My neighbor called me one afternoon and told me that her husband had just seen a very tall tree fall over in my backyard! I thanked her for calling and quickly went to check it out.
I didn’t hear when the Wild Cherry tree fell, but I was still concerned about the potential damage of a “very tall tree” falling. Once outside I could see the tree precariously lodged against another tree. It was certainly not a good idea to get close to it. However, I could tell that if it fell down on its own, there was potential to damage the neighbor’s fence. When considering our options, we thought if it remains lodged against other trees, we will get a professional tree removal service to take it down safely.
Perfect End To A Tricky Situation
Fortunately, the tree fell on its own within the next few hours. And, it landed in the most perfect location ending up parallel to the fence and in between two other large trees! How great is that!!
Cutting Up A Wild Cherry Tree Is Hard
We thought we could just rent a chainsaw and take care of this problem ourselves. How difficult can it be? It’s already on the ground!
Cutting the small branches from the Wild Cherry Tree went well of course, but once we tackled the larger ones the first chainsaw just couldn’t handle it. It totally stopped working after a while so we returned it and got another.
The second chain saw managed to cut a bit more of the cherry tree branches and the narrow part of the trunk. But, it was clear our rented chain saws were not cut out for the stuff Wild Cherry trees are made of. Cherry wood is a hardwood like maple, oak and walnut and the wood is very dense. We were able to get all but the biggest part of the trunk cut up. Then, we called in the pros and they finished the job.
Honestly, this entire job should have been left for the professionals. Now we know. Live and learn!
What Does A Dangerous Tree Look Like Inside?
Below are photos of our very sick Wild Cherry tree. It is also called a Black Cherry tree and the Latin name is Prunus Serotina. It can grow as tall as 100 feet, but the average is 50-80 feet tall. Our cherry tree was over 60 feet tall.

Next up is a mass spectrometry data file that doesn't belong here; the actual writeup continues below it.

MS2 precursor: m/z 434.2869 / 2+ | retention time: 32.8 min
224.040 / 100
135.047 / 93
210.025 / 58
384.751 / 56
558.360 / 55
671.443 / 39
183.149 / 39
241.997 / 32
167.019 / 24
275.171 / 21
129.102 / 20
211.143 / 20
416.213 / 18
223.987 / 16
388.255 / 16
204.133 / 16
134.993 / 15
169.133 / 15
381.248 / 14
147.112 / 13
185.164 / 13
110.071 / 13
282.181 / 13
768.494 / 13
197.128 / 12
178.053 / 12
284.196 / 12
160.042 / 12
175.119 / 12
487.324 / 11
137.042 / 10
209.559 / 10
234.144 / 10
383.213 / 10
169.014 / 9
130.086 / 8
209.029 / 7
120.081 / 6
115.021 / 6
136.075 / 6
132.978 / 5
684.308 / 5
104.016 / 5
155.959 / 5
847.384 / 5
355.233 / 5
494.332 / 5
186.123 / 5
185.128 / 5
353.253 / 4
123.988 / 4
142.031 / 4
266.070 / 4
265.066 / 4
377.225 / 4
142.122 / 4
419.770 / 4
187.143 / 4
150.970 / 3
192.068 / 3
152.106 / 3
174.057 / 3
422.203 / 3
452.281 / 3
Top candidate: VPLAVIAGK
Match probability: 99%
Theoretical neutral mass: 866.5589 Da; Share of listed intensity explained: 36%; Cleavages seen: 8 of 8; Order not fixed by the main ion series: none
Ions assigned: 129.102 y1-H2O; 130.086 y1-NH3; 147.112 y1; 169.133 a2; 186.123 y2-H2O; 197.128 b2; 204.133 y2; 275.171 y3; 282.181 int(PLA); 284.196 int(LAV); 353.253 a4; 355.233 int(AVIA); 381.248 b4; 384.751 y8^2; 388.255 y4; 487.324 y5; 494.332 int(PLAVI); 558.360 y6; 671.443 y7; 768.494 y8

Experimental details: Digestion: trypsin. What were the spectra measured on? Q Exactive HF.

(1) The first photo shows the inside of the hollow tree trunk after the top broke away. (2) The second photo shows the hollow inside of the section of the tree that is on the ground. (3) The third photo is looking down inside the still standing hollow tree trunk. I don’t think a tree can be much more hollow than that!
What Caused Our Cherry Tree To Die?
All during the cleanup process, I wondered what caused the tree to die in the first place. After quite a bit of reading I’ve learned that, at this point, I’ll probably never know what killed our tree. But, I have learned what to look for in the future. The link below is from our local University of Georgia Extension Office and is a short but excellent article on how to conduct a visual evaluation of your trees in order to determine if there are any safety concerns.
UGA Extension Article: Is My Tree Dying?
In the future I plan to be much more aware of the health of all of our trees and do regular inspections. We don’t want to lose any more. Last year, I wrote a post about a large, Oak tree we had professionally trimmed below its umbrella to remove straggly lower branches. By doing this we maintained the shade we needed for the woodland garden but opened up the other side for grass and other sun-loving perennials. To read the post please click on link below.
Finally, a look back before our Wild Cherry Tree fell. We had no idea that 4 months later its hollow trunk would bring it to the ground. After a great deal of work, the cherry tree is cut, stacked and valuable lessons learned!
John Popelish says
I have a small (14 inch bar) Echo chainsaw that I have been working pretty hard for 6 years, including cutting up lots of cherry. The only trouble I have had is with the chain oiling system. Before I learned to recognize the symptoms of a dry chain, I burned up two bars and had the chains get loose way faster than they should have.
I am stumped as to how you had two saws fail, before getting through one tree. Can you tell me what brand of saw you had, and what sort of failure they experienced? Thank you.
Hi John, we rented two, 16-inch Makita chainsaws from one of the big home improvement retailers. As you read, the first one stopped on us, so we took it back. The rental department guys selected a second chain saw of the same brand and size. They replaced the chain that was on it and oiled it and we took it to continue working on the cherry tree. It worked fine and we were able to clean up all of the tree but the large base of the tree trunk. I wouldn’t say that the saw failed, it was just working too hard on the largest trunk pieces. By that time we were pretty exhausted and ready to stop anyway. Thanks very much for your input and for coming by our blog.